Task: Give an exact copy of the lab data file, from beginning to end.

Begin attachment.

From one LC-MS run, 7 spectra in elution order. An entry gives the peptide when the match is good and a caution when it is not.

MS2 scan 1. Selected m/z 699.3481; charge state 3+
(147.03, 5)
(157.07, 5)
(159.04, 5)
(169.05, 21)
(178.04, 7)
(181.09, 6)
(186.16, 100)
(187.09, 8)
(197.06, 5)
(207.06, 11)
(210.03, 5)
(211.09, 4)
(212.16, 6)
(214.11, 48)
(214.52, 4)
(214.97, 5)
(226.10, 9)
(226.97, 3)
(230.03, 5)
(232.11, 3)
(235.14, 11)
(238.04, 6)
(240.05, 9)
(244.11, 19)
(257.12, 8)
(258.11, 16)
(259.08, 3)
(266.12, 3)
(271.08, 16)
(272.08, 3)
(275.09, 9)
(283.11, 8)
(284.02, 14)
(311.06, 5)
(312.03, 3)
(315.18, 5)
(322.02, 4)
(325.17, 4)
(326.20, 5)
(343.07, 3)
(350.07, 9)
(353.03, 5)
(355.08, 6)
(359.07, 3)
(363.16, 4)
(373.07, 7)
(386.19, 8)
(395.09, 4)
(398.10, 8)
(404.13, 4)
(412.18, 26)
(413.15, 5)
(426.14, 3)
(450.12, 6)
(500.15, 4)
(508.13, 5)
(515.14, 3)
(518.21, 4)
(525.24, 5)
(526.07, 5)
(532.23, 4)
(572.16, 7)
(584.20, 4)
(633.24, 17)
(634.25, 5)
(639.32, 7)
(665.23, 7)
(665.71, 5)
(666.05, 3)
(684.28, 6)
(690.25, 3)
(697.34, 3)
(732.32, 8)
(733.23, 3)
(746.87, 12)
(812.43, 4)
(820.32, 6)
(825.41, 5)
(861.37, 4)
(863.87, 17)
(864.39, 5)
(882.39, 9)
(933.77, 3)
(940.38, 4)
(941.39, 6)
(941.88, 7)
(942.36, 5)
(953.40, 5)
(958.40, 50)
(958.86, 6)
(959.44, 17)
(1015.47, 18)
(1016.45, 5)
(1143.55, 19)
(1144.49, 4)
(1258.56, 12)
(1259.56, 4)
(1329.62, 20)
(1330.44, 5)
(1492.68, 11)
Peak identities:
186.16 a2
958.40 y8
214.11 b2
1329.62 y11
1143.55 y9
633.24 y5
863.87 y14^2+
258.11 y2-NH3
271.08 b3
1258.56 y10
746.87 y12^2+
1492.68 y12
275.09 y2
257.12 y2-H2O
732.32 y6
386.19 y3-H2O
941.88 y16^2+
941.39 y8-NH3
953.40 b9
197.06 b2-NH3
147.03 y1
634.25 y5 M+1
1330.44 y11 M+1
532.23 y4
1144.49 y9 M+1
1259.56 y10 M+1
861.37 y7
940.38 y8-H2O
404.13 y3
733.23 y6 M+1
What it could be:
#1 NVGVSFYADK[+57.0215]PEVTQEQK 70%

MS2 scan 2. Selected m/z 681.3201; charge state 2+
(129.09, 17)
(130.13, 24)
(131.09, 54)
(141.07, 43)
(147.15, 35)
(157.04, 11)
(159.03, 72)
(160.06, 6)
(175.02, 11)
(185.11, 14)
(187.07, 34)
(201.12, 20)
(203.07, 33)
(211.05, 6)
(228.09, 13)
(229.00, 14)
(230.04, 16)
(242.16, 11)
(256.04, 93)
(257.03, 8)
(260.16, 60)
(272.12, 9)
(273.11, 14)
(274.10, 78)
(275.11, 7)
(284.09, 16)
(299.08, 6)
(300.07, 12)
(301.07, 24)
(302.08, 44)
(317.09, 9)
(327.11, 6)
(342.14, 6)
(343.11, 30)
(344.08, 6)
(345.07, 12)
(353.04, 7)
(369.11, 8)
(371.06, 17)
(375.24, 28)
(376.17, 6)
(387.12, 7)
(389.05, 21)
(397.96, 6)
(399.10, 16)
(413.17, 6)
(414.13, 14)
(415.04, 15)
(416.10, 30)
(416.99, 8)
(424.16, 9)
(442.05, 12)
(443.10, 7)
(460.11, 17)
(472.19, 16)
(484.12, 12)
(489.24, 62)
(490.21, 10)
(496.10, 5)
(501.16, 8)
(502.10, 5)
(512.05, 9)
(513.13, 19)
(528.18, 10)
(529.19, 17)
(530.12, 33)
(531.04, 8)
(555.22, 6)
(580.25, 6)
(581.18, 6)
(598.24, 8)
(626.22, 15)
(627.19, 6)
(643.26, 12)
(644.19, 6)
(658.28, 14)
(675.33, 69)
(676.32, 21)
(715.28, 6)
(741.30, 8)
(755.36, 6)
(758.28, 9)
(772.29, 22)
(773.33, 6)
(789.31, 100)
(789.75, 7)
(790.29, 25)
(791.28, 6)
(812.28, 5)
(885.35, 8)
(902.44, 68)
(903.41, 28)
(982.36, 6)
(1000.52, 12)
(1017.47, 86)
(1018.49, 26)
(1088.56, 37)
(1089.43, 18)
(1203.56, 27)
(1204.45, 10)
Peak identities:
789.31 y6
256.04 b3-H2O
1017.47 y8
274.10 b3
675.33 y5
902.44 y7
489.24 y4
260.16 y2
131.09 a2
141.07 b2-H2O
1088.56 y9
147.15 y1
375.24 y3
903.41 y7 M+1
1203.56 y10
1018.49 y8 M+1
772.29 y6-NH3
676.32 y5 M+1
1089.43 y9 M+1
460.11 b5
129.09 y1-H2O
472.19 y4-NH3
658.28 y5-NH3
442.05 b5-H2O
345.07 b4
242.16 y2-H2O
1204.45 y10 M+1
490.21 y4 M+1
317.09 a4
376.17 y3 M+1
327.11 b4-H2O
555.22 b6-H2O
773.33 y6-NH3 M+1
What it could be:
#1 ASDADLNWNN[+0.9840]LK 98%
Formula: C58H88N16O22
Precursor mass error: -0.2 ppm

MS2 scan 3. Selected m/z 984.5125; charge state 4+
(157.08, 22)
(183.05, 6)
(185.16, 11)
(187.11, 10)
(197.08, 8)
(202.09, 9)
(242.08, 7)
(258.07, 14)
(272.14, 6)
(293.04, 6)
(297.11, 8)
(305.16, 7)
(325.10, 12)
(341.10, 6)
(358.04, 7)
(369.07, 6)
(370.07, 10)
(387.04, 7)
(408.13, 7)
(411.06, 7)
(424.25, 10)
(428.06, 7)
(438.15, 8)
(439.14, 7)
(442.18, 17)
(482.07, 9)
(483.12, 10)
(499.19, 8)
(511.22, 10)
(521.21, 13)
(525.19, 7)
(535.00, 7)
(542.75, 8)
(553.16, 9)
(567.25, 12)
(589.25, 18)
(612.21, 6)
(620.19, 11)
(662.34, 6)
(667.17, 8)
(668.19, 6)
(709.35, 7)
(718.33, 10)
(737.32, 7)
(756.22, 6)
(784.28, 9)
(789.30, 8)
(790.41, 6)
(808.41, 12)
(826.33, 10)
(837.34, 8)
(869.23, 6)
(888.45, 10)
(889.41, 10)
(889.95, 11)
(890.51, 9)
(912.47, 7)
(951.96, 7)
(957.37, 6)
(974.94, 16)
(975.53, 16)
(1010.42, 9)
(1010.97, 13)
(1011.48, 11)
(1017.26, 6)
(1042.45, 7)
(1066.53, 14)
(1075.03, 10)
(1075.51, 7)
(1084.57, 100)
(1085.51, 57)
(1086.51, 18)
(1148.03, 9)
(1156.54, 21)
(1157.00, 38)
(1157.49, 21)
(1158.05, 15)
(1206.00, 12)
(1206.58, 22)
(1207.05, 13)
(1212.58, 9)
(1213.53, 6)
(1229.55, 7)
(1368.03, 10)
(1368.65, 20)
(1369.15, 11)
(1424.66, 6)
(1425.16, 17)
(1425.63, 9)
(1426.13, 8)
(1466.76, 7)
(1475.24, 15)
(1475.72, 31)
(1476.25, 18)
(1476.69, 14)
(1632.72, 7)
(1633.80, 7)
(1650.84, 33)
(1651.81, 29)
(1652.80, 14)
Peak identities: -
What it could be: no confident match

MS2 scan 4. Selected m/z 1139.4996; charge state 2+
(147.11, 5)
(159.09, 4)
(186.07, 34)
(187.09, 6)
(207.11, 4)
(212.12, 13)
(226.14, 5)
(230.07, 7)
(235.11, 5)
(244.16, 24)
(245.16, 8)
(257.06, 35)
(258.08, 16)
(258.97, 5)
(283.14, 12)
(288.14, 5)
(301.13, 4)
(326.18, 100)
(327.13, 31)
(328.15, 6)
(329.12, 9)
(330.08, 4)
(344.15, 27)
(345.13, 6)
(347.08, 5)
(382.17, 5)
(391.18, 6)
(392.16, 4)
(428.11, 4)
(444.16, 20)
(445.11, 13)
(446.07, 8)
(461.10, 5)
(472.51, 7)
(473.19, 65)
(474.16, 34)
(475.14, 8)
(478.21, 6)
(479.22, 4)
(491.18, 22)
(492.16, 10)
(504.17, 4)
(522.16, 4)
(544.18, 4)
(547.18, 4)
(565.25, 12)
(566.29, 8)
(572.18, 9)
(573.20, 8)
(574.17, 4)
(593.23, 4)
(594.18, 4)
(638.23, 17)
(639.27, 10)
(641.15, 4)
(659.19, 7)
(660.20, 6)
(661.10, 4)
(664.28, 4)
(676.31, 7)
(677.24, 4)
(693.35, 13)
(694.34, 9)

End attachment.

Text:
From one LC-MS run, 7 spectra in elution order. An entry gives the peptide when the match is good and a caution when it is not.

MS2 scan 1. Selected m/z 699.3481; charge state 3+
(147.03, 5)
(157.07, 5)
(159.04, 5)
(169.05, 21)
(178.04, 7)
(181.09, 6)
(186.16, 100)
(187.09, 8)
(197.06, 5)
(207.06, 11)
(210.03, 5)
(211.09, 4)
(212.16, 6)
(214.11, 48)
(214.52, 4)
(214.97, 5)
(226.10, 9)
(226.97, 3)
(230.03, 5)
(232.11, 3)
(235.14, 11)
(238.04, 6)
(240.05, 9)
(244.11, 19)
(257.12, 8)
(258.11, 16)
(259.08, 3)
(266.12, 3)
(271.08, 16)
(272.08, 3)
(275.09, 9)
(283.11, 8)
(284.02, 14)
(311.06, 5)
(312.03, 3)
(315.18, 5)
(322.02, 4)
(325.17, 4)
(326.20, 5)
(343.07, 3)
(350.07, 9)
(353.03, 5)
(355.08, 6)
(359.07, 3)
(363.16, 4)
(373.07, 7)
(386.19, 8)
(395.09, 4)
(398.10, 8)
(404.13, 4)
(412.18, 26)
(413.15, 5)
(426.14, 3)
(450.12, 6)
(500.15, 4)
(508.13, 5)
(515.14, 3)
(518.21, 4)
(525.24, 5)
(526.07, 5)
(532.23, 4)
(572.16, 7)
(584.20, 4)
(633.24, 17)
(634.25, 5)
(639.32, 7)
(665.23, 7)
(665.71, 5)
(666.05, 3)
(684.28, 6)
(690.25, 3)
(697.34, 3)
(732.32, 8)
(733.23, 3)
(746.87, 12)
(812.43, 4)
(820.32, 6)
(825.41, 5)
(861.37, 4)
(863.87, 17)
(864.39, 5)
(882.39, 9)
(933.77, 3)
(940.38, 4)
(941.39, 6)
(941.88, 7)
(942.36, 5)
(953.40, 5)
(958.40, 50)
(958.86, 6)
(959.44, 17)
(1015.47, 18)
(1016.45, 5)
(1143.55, 19)
(1144.49, 4)
(1258.56, 12)
(1259.56, 4)
(1329.62, 20)
(1330.44, 5)
(1492.68, 11)
Peak identities:
186.16 a2
958.40 y8
214.11 b2
1329.62 y11
1143.55 y9
633.24 y5
863.87 y14^2+
258.11 y2-NH3
271.08 b3
1258.56 y10
746.87 y12^2+
1492.68 y12
275.09 y2
257.12 y2-H2O
732.32 y6
386.19 y3-H2O
941.88 y16^2+
941.39 y8-NH3
953.40 b9
197.06 b2-NH3
147.03 y1
634.25 y5 M+1
1330.44 y11 M+1
532.23 y4
1144.49 y9 M+1
1259.56 y10 M+1
861.37 y7
940.38 y8-H2O
404.13 y3
733.23 y6 M+1
What it could be:
#1 NVGVSFYADK[+57.0215]PEVTQEQK 70%

MS2 scan 2. Selected m/z 681.3201; charge state 2+
(129.09, 17)
(130.13, 24)
(131.09, 54)
(141.07, 43)
(147.15, 35)
(157.04, 11)
(159.03, 72)
(160.06, 6)
(175.02, 11)
(185.11, 14)
(187.07, 34)
(201.12, 20)
(203.07, 33)
(211.05, 6)
(228.09, 13)
(229.00, 14)
(230.04, 16)
(242.16, 11)
(256.04, 93)
(257.03, 8)
(260.16, 60)
(272.12, 9)
(273.11, 14)
(274.10, 78)
(275.11, 7)
(284.09, 16)
(299.08, 6)
(300.07, 12)
(301.07, 24)
(302.08, 44)
(317.09, 9)
(327.11, 6)
(342.14, 6)
(343.11, 30)
(344.08, 6)
(345.07, 12)
(353.04, 7)
(369.11, 8)
(371.06, 17)
(375.24, 28)
(376.17, 6)
(387.12, 7)
(389.05, 21)
(397.96, 6)
(399.10, 16)
(413.17, 6)
(414.13, 14)
(415.04, 15)
(416.10, 30)
(416.99, 8)
(424.16, 9)
(442.05, 12)
(443.10, 7)
(460.11, 17)
(472.19, 16)
(484.12, 12)
(489.24, 62)
(490.21, 10)
(496.10, 5)
(501.16, 8)
(502.10, 5)
(512.05, 9)
(513.13, 19)
(528.18, 10)
(529.19, 17)
(530.12, 33)
(531.04, 8)
(555.22, 6)
(580.25, 6)
(581.18, 6)
(598.24, 8)
(626.22, 15)
(627.19, 6)
(643.26, 12)
(644.19, 6)
(658.28, 14)
(675.33, 69)
(676.32, 21)
(715.28, 6)
(741.30, 8)
(755.36, 6)
(758.28, 9)
(772.29, 22)
(773.33, 6)
(789.31, 100)
(789.75, 7)
(790.29, 25)
(791.28, 6)
(812.28, 5)
(885.35, 8)
(902.44, 68)
(903.41, 28)
(982.36, 6)
(1000.52, 12)
(1017.47, 86)
(1018.49, 26)
(1088.56, 37)
(1089.43, 18)
(1203.56, 27)
(1204.45, 10)
Peak identities:
789.31 y6
256.04 b3-H2O
1017.47 y8
274.10 b3
675.33 y5
902.44 y7
489.24 y4
260.16 y2
131.09 a2
141.07 b2-H2O
1088.56 y9
147.15 y1
375.24 y3
903.41 y7 M+1
1203.56 y10
1018.49 y8 M+1
772.29 y6-NH3
676.32 y5 M+1
1089.43 y9 M+1
460.11 b5
129.09 y1-H2O
472.19 y4-NH3
658.28 y5-NH3
442.05 b5-H2O
345.07 b4
242.16 y2-H2O
1204.45 y10 M+1
490.21 y4 M+1
317.09 a4
376.17 y3 M+1
327.11 b4-H2O
555.22 b6-H2O
773.33 y6-NH3 M+1
What it could be:
#1 ASDADLNWNN[+0.9840]LK 98%
Formula: C58H88N16O22
Precursor mass error: -0.2 ppm

MS2 scan 3. Selected m/z 984.5125; charge state 4+
(157.08, 22)
(183.05, 6)
(185.16, 11)
(187.11, 10)
(197.08, 8)
(202.09, 9)
(242.08, 7)
(258.07, 14)
(272.14, 6)
(293.04, 6)
(297.11, 8)
(305.16, 7)
(325.10, 12)
(341.10, 6)
(358.04, 7)
(369.07, 6)
(370.07, 10)
(387.04, 7)
(408.13, 7)
(411.06, 7)
(424.25, 10)
(428.06, 7)
(438.15, 8)
(439.14, 7)
(442.18, 17)
(482.07, 9)
(483.12, 10)
(499.19, 8)
(511.22, 10)
(521.21, 13)
(525.19, 7)
(535.00, 7)
(542.75, 8)
(553.16, 9)
(567.25, 12)
(589.25, 18)
(612.21, 6)
(620.19, 11)
(662.34, 6)
(667.17, 8)
(668.19, 6)
(709.35, 7)
(718.33, 10)
(737.32, 7)
(756.22, 6)
(784.28, 9)
(789.30, 8)
(790.41, 6)
(808.41, 12)
(826.33, 10)
(837.34, 8)
(869.23, 6)
(888.45, 10)
(889.41, 10)
(889.95, 11)
(890.51, 9)
(912.47, 7)
(951.96, 7)
(957.37, 6)
(974.94, 16)
(975.53, 16)
(1010.42, 9)
(1010.97, 13)
(1011.48, 11)
(1017.26, 6)
(1042.45, 7)
(1066.53, 14)
(1075.03, 10)
(1075.51, 7)
(1084.57, 100)
(1085.51, 57)
(1086.51, 18)
(1148.03, 9)
(1156.54, 21)
(1157.00, 38)
(1157.49, 21)
(1158.05, 15)
(1206.00, 12)
(1206.58, 22)
(1207.05, 13)
(1212.58, 9)
(1213.53, 6)
(1229.55, 7)
(1368.03, 10)
(1368.65, 20)
(1369.15, 11)
(1424.66, 6)
(1425.16, 17)
(1425.63, 9)
(1426.13, 8)
(1466.76, 7)
(1475.24, 15)
(1475.72, 31)
(1476.25, 18)
(1476.69, 14)
(1632.72, 7)
(1633.80, 7)
(1650.84, 33)
(1651.81, 29)
(1652.80, 14)
Peak identities: -
What it could be: no confident match

MS2 scan 4. Selected m/z 1139.4996; charge state 2+
(147.11, 5)
(159.09, 4)
(186.07, 34)
(187.09, 6)
(207.11, 4)
(212.12, 13)
(226.14, 5)
(230.07, 7)
(235.11, 5)
(244.16, 24)
(245.16, 8)
(257.06, 35)
(258.08, 16)
(258.97, 5)
(283.14, 12)
(288.14, 5)
(301.13, 4)
(326.18, 100)
(327.13, 31)
(328.15, 6)
(329.12, 9)
(330.08, 4)
(344.15, 27)
(345.13, 6)
(347.08, 5)
(382.17, 5)
(391.18, 6)
(392.16, 4)
(428.11, 4)
(444.16, 20)
(445.11, 13)
(446.07, 8)
(461.10, 5)
(472.51, 7)
(473.19, 65)
(474.16, 34)
(475.14, 8)
(478.21, 6)
(479.22, 4)
(491.18, 22)
(492.16, 10)
(504.17, 4)
(522.16, 4)
(544.18, 4)
(547.18, 4)
(565.25, 12)
(566.29, 8)
(572.18, 9)
(573.20, 8)
(574.17, 4)
(593.23, 4)
(594.18, 4)
(638.23, 17)
(639.27, 10)
(641.15, 4)
(659.19, 7)
(660.20, 6)
(661.10, 4)
(664.28, 4)
(676.31, 7)
(677.24, 4)
(693.35, 13)
(694.34, 9)